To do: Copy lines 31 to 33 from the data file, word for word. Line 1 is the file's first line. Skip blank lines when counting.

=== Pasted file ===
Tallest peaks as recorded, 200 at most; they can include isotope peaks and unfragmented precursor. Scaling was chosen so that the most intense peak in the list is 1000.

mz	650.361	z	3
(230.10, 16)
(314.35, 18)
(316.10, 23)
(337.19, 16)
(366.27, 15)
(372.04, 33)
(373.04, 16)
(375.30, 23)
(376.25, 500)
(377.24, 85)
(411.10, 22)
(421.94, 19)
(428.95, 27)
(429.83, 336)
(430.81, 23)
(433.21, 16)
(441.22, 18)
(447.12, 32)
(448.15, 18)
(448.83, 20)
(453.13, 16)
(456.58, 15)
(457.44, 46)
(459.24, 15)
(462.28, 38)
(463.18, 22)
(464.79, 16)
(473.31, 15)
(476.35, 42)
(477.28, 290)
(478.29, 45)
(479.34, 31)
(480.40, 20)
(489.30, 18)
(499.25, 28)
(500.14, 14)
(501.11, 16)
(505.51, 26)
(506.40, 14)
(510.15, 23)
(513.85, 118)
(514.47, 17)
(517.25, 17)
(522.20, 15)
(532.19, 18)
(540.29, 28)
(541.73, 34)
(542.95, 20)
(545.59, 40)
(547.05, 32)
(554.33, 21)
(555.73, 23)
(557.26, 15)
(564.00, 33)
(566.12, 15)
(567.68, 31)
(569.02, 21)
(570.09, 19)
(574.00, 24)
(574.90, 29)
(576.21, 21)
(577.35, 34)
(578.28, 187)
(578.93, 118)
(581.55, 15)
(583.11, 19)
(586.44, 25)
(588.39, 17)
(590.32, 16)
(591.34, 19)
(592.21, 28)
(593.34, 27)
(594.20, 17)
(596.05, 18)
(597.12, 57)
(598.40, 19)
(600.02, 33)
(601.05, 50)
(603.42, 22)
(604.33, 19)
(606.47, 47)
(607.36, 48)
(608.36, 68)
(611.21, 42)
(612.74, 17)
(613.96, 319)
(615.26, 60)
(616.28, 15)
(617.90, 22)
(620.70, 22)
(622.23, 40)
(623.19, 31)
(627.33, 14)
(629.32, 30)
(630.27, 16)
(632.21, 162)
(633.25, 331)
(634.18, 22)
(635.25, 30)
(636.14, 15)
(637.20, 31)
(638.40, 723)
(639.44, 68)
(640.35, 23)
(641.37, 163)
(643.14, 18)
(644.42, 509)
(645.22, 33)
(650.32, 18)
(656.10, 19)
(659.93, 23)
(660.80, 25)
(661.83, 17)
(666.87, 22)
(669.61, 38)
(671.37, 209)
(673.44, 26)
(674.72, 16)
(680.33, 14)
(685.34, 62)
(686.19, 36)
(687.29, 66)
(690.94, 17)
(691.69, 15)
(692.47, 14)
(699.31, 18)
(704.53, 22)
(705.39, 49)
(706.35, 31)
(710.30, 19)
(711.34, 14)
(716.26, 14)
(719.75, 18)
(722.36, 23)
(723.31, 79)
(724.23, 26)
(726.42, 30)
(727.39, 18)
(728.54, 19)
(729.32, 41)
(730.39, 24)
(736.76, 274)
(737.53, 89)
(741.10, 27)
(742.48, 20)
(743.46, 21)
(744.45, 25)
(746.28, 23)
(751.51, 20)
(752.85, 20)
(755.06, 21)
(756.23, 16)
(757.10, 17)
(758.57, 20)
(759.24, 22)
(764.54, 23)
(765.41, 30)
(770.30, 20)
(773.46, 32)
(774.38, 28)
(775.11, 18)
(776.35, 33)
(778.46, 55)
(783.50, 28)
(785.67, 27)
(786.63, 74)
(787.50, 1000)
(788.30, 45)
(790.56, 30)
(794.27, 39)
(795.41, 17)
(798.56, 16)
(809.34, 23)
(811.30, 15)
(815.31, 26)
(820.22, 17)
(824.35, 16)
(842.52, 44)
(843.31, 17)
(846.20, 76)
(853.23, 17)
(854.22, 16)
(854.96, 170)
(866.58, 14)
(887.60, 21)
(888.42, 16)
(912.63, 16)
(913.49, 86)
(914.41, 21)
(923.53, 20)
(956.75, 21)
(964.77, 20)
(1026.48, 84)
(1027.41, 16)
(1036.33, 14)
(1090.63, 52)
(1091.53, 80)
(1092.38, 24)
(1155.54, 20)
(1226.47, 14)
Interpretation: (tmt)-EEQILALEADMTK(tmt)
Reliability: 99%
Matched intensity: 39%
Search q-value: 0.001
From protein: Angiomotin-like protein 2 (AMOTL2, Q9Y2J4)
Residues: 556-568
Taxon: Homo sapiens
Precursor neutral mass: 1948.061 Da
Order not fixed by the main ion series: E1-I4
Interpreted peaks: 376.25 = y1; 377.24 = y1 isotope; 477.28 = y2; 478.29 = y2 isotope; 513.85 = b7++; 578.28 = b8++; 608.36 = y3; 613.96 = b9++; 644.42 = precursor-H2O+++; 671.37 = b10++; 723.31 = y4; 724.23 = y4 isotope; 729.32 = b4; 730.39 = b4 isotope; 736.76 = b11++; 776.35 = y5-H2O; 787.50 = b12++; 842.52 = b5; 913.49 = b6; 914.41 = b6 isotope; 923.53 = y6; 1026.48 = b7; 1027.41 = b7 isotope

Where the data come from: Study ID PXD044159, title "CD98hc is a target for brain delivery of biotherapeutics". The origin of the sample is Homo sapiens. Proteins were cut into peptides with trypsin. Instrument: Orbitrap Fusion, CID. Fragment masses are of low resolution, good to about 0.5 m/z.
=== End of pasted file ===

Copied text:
(476.35, 42)
(477.28, 290)
(478.29, 45)